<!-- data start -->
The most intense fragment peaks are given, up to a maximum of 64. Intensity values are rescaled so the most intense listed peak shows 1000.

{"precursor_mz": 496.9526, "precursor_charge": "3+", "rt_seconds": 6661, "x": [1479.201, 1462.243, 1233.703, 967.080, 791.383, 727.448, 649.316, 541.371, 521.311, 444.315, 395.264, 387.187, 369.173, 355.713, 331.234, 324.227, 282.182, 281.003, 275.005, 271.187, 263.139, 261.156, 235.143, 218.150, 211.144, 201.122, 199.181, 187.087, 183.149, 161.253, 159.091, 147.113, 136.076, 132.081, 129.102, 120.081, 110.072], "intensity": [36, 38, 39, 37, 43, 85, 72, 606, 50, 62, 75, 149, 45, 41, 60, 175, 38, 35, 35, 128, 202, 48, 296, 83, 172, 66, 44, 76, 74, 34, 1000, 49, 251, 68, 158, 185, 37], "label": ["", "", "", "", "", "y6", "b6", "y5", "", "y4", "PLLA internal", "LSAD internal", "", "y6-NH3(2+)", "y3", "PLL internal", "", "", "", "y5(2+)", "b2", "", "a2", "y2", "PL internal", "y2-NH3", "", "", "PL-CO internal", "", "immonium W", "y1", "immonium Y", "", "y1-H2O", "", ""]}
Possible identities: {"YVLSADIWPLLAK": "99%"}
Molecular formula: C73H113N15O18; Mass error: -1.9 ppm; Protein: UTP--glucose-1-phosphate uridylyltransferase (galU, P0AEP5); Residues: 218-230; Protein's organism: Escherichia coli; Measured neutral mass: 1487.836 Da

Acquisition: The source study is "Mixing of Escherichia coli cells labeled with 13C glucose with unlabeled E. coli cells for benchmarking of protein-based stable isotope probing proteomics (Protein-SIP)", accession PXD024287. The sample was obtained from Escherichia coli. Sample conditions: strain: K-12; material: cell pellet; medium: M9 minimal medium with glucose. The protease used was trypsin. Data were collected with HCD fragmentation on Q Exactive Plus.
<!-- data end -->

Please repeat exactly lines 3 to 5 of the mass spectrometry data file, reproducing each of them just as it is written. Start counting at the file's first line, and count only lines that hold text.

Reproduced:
Possible identities: {"YVLSADIWPLLAK": "99%"}
Molecular formula: C73H113N15O18; Mass error: -1.9 ppm; Protein: UTP--glucose-1-phosphate uridylyltransferase (galU, P0AEP5); Residues: 218-230; Protein's organism: Escherichia coli; Measured neutral mass: 1487.836 Da

Acquisition: The source study is "Mixing of Escherichia coli cells labeled with 13C glucose with unlabeled E. coli cells for benchmarking of protein-based stable isotope probing proteomics (Protein-SIP)", accession PXD024287. The sample was obtained from Escherichia coli. Sample conditions: strain: K-12; material: cell pellet; medium: M9 minimal medium with glucose. The protease used was trypsin. Data were collected with HCD fragmentation on Q Exactive Plus.